Compare any two graphics cards:
GeForce GTX 560 Ti vs Radeon R7 240
IntroThe GeForce GTX 560 Ti features a clock speed of 822 MHz and a GDDR5 memory frequency of 1002 MHz. It also uses a 256-bit bus, and uses a 40 nm design. It features 384 SPUs, 64 Texture Address Units, and 32 ROPs.
Compare all that to the Radeon R7 240, which has a core clock speed of 730 MHz and a DDR3 memory frequency of 900 MHz. It also uses a 128-bit bus, and uses a 28 nm design. It features 320 SPUs, 20 TAUs, and 8 Raster Operation Units.
(No game benchmarks for this combination yet.)
Power Usage and Theoretical Benchmarks
Power Consumption (Max TDP)
The GeForce GTX 560 Ti should theoretically perform quite a bit faster than the Radeon R7 240 overall. (explain)
Texel RateThe GeForce GTX 560 Ti is a lot (approximately 260%) better at anisotropic filtering than the Radeon R7 240. (explain)
Pixel RateThe GeForce GTX 560 Ti will be a lot (approximately 350%) better at anti-aliasing than the Radeon R7 240, and also should be able to handle higher screen resolutions better. (explain)
Please note that the above 'benchmarks' are all just theoretical - the results were calculated based on the card's specifications, and real-world performance may (and probably will) vary at least a bit.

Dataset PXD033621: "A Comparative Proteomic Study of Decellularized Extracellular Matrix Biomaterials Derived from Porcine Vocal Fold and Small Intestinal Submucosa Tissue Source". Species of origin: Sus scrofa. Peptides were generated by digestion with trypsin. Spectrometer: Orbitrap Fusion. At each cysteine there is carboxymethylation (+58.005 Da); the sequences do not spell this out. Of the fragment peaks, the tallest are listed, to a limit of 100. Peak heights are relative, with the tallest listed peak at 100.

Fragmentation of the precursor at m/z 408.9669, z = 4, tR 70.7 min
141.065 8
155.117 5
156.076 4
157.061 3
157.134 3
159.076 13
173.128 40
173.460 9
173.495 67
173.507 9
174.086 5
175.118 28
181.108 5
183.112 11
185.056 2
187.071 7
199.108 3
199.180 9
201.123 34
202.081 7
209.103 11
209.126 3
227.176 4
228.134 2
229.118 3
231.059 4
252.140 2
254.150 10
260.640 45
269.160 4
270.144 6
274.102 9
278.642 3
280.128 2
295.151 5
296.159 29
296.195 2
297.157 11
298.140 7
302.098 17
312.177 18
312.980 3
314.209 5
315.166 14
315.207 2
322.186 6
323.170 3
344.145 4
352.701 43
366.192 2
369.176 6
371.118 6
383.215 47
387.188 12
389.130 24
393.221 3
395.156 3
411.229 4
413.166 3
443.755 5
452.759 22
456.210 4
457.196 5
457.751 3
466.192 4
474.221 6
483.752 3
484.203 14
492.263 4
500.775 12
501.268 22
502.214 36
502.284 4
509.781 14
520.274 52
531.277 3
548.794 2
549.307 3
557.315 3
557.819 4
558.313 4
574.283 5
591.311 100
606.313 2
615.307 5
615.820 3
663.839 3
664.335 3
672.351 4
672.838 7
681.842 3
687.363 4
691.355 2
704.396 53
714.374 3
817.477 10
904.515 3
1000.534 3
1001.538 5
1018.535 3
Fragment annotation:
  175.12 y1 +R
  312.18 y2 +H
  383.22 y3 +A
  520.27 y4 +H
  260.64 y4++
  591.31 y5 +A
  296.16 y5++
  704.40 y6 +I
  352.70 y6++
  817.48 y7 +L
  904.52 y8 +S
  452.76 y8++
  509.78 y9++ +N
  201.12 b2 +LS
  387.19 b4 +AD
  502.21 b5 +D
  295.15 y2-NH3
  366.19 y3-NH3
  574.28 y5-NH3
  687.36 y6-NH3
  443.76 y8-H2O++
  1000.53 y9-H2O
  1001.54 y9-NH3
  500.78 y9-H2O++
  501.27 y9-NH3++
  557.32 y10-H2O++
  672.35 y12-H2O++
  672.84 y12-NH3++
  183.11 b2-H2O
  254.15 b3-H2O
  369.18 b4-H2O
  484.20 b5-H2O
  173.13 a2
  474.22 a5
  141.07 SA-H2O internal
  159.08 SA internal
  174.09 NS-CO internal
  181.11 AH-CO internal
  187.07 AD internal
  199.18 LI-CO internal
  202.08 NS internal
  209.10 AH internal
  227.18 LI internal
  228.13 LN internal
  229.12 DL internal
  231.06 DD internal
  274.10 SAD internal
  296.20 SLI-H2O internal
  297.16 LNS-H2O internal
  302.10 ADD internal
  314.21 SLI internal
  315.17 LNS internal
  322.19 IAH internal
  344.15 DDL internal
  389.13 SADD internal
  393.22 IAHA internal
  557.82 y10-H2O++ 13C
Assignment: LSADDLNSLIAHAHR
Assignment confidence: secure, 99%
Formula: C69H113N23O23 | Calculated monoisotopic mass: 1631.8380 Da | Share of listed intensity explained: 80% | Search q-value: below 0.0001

Please note that the price comparisons are based on search keywords - sometimes it might show cards with very similar names that are not exactly the same as the one chosen in the comparison. We do try to filter out the wrong results as best we can, though.
Memory Bandwidth: Memory bandwidth is the maximum amount of information (measured in megabytes per second) that can be moved across the external memory interface in one second. It is calculated by multiplying the card's interface width by its memory clock speed. If it uses DDR RAM, the result should be multiplied by 2 again. If DDR5, multiply by 4 instead. The better the memory bandwidth, the faster the card will be in general. It especially helps with anti-aliasing, HDR and higher screen resolutions.
Texel Rate: Texel rate is the maximum number of texture map elements (texels) that can be processed per second. This number is worked out by multiplying the total number of texture units of the card by the core clock speed of the chip. The better this number, the better the card will be at handling texture filtering (anisotropic filtering - AF). It is measured in millions of texels in one second.
Pixel Rate: Pixel rate is the most pixels the graphics card could possibly write to its local memory per second - measured in millions of pixels per second. The figure is calculated by multiplying the number of Raster Operations Pipelines by the the card's clock speed. ROPs (Raster Operations Pipelines - also called Render Output Units) are responsible for drawing the pixels (image) on the screen. The actual pixel fill rate is also dependant on many other factors, most notably the memory bandwidth - the lower the bandwidth is, the lower the potential to reach the maximum fill rate.